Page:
He built a gizmo to measure these factors and took static photos on the ground as well as in the air whenever he could. His PowerPoint presentation was fascinating. It seemed to start as a yawn inducing graphical presentation of performance data but brought the pilots bolt upright when he proposed the likely real performance quirks based on the graphs. Several pilots had "AHA!" moments when they understood what the graphs forecasted (eg. Why do I use a higher approach speed than other planes?)
Jay had a disclaimer: This was not NASA quality research and analysis but it was carefully thought out and was a big plateful of food for thought. It was provocative and brain burning. WHEW.
It was time to get some lunch and do some flying. Alan Thayer began to circulate the idea of all of us flying somewhere for lunch since we had 6 planes on the field. He just couldn't resist the temptation to do something with them and in fact the skies were clear and remained so with record high temperatures for this time of year. Dave suggested we fly to Keene, N.H. with a nice airport restaurant and only a 15 minute flight away. Those not in planes could drive there easily too. Arrival at Keene was set for 2:00pm.
Right on schedule 4 "other worldly" looking aircraft dropped out of the sky with 2 more shortly thereafter. The flight over was a sight to see: little white steepled churches, very, very old and tucked in among the dense trees already turning a deep red. Little towns and villages steeped in history and people on the radio with accents from another time. Lunch was terrific and the service was excellent.
The flying got even better for when we got back to Orange we hatched a plan to use Rod's Cozy as a photo plane and snap some air-to-air pic's of whoever wanted to pull by. WOW, the crystal clear blue skies and the great cameras we have in our phones these days made for some stunning pictures even through the plexiglass in the Cozy.
And then it was time to shuck some corn, wash a bushel of clams and babysit 60 live "lobstas". At the same time Dan Yager brought out some practice "confidence" layups made per plans for some destruction testing.
[EDITOR'S NOTE: Jim asked me to do a write-up about the destructive testing of our "confidence layups" on the field. However, I am pitching that as another article for a national magazine, and I will let everyone know how that goes. If I can't get any bites from the print guys, I will do a more thorough write-up in the next issue of Q-talk, "I promise!" Below are a couple teaser photos of our "Rube Goldberg" looking but highly repeatable test apparatus, and the results.]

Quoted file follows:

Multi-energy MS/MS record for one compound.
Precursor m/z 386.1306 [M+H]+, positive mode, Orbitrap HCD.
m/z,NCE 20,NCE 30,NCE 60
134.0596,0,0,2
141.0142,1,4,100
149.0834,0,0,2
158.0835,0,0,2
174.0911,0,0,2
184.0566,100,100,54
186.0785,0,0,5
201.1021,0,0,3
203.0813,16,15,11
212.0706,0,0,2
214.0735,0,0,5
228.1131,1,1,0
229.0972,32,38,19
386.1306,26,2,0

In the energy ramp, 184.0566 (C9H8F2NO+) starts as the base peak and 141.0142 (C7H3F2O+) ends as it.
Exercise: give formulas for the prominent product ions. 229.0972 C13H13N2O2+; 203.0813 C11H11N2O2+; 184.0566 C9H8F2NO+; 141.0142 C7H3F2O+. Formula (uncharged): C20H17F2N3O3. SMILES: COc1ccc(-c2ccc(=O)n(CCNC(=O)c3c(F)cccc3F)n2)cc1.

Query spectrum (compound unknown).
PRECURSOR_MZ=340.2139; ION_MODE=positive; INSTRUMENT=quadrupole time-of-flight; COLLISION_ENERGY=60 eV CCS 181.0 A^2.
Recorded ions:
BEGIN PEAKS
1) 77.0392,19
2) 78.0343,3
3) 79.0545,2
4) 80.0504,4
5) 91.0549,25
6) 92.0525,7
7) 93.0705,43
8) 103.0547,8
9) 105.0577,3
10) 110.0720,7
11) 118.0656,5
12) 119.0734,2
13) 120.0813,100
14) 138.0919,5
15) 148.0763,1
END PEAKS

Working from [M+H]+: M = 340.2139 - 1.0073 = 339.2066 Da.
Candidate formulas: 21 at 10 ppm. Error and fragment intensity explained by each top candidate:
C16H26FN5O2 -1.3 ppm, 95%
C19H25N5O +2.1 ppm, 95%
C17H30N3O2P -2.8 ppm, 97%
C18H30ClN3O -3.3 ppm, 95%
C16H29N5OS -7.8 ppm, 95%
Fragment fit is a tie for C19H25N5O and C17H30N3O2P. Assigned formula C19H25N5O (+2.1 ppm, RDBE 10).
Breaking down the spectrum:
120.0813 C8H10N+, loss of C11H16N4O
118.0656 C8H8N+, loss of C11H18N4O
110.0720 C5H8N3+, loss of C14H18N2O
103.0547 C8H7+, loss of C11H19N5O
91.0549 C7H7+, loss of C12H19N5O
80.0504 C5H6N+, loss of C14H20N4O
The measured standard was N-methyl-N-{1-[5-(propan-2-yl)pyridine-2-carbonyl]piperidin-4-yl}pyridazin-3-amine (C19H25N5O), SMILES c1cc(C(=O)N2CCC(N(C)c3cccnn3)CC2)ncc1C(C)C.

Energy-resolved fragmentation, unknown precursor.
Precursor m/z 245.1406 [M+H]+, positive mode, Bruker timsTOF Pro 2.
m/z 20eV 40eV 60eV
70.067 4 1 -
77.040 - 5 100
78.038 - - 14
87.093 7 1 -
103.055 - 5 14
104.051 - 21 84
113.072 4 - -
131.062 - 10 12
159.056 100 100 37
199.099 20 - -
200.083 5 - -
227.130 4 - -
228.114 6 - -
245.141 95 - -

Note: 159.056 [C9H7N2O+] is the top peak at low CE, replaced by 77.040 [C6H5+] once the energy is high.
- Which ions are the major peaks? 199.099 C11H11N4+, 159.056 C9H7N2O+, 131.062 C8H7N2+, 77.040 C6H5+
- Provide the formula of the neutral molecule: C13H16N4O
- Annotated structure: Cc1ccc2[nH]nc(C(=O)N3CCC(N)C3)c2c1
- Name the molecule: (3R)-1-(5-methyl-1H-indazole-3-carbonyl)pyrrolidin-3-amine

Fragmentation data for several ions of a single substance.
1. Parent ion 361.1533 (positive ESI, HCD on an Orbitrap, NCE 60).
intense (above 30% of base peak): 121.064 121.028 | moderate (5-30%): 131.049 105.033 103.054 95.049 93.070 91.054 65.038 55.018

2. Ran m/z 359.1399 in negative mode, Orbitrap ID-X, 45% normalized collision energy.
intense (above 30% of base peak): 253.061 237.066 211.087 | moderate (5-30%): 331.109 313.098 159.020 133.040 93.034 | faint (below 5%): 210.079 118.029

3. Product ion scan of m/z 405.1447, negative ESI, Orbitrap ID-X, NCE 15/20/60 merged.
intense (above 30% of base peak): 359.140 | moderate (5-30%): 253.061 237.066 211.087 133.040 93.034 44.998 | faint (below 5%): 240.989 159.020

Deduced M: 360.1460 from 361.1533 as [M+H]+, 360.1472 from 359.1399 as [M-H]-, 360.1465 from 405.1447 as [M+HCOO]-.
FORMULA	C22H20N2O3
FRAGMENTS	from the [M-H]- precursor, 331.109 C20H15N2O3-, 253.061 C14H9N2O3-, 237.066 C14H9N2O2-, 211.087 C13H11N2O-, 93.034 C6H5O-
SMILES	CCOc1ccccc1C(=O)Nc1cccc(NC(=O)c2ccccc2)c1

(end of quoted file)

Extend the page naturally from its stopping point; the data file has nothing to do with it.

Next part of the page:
Sunset began to wane behind the forested western hills straining to show some New England fall colors. A fire was struck and galvanized trash cans full of corn, clams or lobsters in sequence were set to steaming. "All the King's men" (and ladies) were unable to eat all the corn, clams and lobsters set before us (all at a very neighborly cost too!). WOW! We could've used a phalanx of wheelbarrows to get our bellies back to the house.
It was a whale of digestion overnight but by Sunday noon everyone had squeezed into the planes along with baggage and a bottle of maple syrup gifted by Dave Dugas and wife Dianna and headed into the sky outbound.
To see more coverage of this year's "Field of Dream" check out Jon Matcho's report on the canard zone forums.
Kevin Sheely took a pile of foam and glass . . . and turned it into a flying machine! Congratulations on your successful first Flight! Kevin posted the following videos to the Q-list . . . Check them out! Nice First Landing!
To read more check out Kevin's Blog.
Lance Hooley sent me a couple of quick videos to show the progress he's made on his JetEZ project. He moved from testing the engine to taxi testing! Looks like he will be ripping through the sky in great haste VERY soon! Good luck Lance!
In the last issue we talked about how Sam had some trouble ensuring that his LS1 canard was built with the correct shape.
Well it turns out that QAC did create a template to help with that . . . I had just never seen it before.
Kevin Boddicker set me straight, and mailed the template to me. I have it scanned, and I will make it available to the group as soon as I get it formatted
Wayne Bressler sent me all of the metal parts from his unstarted Q1 project. I will be making drawings of each of these and making them available to the group. I will also add them to the "Ultimate Quickie Package"
Sam Hoskins is almost finished re-building his LS1 canard. He took good notes (and photos) and I will include them in my effort to update the LS1 plans.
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The Quickie Builders Association (QBA) is an organization of individuals devoted to promoting education and safety in the construction and flight of Quickie-type experimental aircraft among its members. Opinions and ideas expressed in Q-Talk are solely those of the individual writer. Testing by the QBA of any ideas or suggestions printed in Q-Talk is neither stated nor implied. Responsibility for application of any idea or suggestion contained herein is solely that of the experimental aircraft builder.